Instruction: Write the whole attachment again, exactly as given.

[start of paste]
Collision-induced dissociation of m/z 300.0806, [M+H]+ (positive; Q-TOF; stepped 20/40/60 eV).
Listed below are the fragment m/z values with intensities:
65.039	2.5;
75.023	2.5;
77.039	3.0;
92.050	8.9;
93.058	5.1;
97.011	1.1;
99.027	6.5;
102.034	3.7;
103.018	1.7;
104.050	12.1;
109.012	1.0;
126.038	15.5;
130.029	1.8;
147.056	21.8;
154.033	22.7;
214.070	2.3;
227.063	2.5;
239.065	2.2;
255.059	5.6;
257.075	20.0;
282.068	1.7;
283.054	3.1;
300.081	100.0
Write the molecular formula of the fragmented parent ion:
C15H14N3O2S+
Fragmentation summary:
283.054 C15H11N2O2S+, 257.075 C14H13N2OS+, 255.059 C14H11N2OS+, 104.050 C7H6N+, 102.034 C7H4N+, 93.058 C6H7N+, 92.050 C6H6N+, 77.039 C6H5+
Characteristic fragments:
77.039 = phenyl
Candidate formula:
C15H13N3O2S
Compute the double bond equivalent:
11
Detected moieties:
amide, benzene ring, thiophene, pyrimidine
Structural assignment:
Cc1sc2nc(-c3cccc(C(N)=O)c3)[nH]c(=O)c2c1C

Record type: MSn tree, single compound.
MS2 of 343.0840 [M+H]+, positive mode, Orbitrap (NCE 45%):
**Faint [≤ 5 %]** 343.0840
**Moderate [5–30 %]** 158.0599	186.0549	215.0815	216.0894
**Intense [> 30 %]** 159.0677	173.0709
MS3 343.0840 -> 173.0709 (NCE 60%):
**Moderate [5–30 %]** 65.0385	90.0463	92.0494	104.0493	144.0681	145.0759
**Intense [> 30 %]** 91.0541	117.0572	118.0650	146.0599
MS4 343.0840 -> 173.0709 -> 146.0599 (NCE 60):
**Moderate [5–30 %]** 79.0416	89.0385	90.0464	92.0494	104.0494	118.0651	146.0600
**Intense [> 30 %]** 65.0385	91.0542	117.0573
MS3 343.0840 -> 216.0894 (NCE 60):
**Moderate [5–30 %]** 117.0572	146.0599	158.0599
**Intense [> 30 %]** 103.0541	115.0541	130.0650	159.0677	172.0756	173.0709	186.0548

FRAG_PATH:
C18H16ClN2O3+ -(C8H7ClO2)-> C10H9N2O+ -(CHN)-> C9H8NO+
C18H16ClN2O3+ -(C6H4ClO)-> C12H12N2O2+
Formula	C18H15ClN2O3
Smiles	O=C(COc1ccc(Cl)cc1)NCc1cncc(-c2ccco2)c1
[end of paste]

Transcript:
Collision-induced dissociation of m/z 300.0806, [M+H]+ (positive; Q-TOF; stepped 20/40/60 eV).
Listed below are the fragment m/z values with intensities:
65.039	2.5;
75.023	2.5;
77.039	3.0;
92.050	8.9;
93.058	5.1;
97.011	1.1;
99.027	6.5;
102.034	3.7;
103.018	1.7;
104.050	12.1;
109.012	1.0;
126.038	15.5;
130.029	1.8;
147.056	21.8;
154.033	22.7;
214.070	2.3;
227.063	2.5;
239.065	2.2;
255.059	5.6;
257.075	20.0;
282.068	1.7;
283.054	3.1;
300.081	100.0
Write the molecular formula of the fragmented parent ion:
C15H14N3O2S+
Fragmentation summary:
283.054 C15H11N2O2S+, 257.075 C14H13N2OS+, 255.059 C14H11N2OS+, 104.050 C7H6N+, 102.034 C7H4N+, 93.058 C6H7N+, 92.050 C6H6N+, 77.039 C6H5+
Characteristic fragments:
77.039 = phenyl
Candidate formula:
C15H13N3O2S
Compute the double bond equivalent:
11
Detected moieties:
amide, benzene ring, thiophene, pyrimidine
Structural assignment:
Cc1sc2nc(-c3cccc(C(N)=O)c3)[nH]c(=O)c2c1C

Record type: MSn tree, single compound.
MS2 of 343.0840 [M+H]+, positive mode, Orbitrap (NCE 45%):
**Faint [≤ 5 %]** 343.0840
**Moderate [5–30 %]** 158.0599	186.0549	215.0815	216.0894
**Intense [> 30 %]** 159.0677	173.0709
MS3 343.0840 -> 173.0709 (NCE 60%):
**Moderate [5–30 %]** 65.0385	90.0463	92.0494	104.0493	144.0681	145.0759
**Intense [> 30 %]** 91.0541	117.0572	118.0650	146.0599
MS4 343.0840 -> 173.0709 -> 146.0599 (NCE 60):
**Moderate [5–30 %]** 79.0416	89.0385	90.0464	92.0494	104.0494	118.0651	146.0600
**Intense [> 30 %]** 65.0385	91.0542	117.0573
MS3 343.0840 -> 216.0894 (NCE 60):
**Moderate [5–30 %]** 117.0572	146.0599	158.0599
**Intense [> 30 %]** 103.0541	115.0541	130.0650	159.0677	172.0756	173.0709	186.0548

FRAG_PATH:
C18H16ClN2O3+ -(C8H7ClO2)-> C10H9N2O+ -(CHN)-> C9H8NO+
C18H16ClN2O3+ -(C6H4ClO)-> C12H12N2O2+
Formula	C18H15ClN2O3
Smiles	O=C(COc1ccc(Cl)cc1)NCc1cncc(-c2ccco2)c1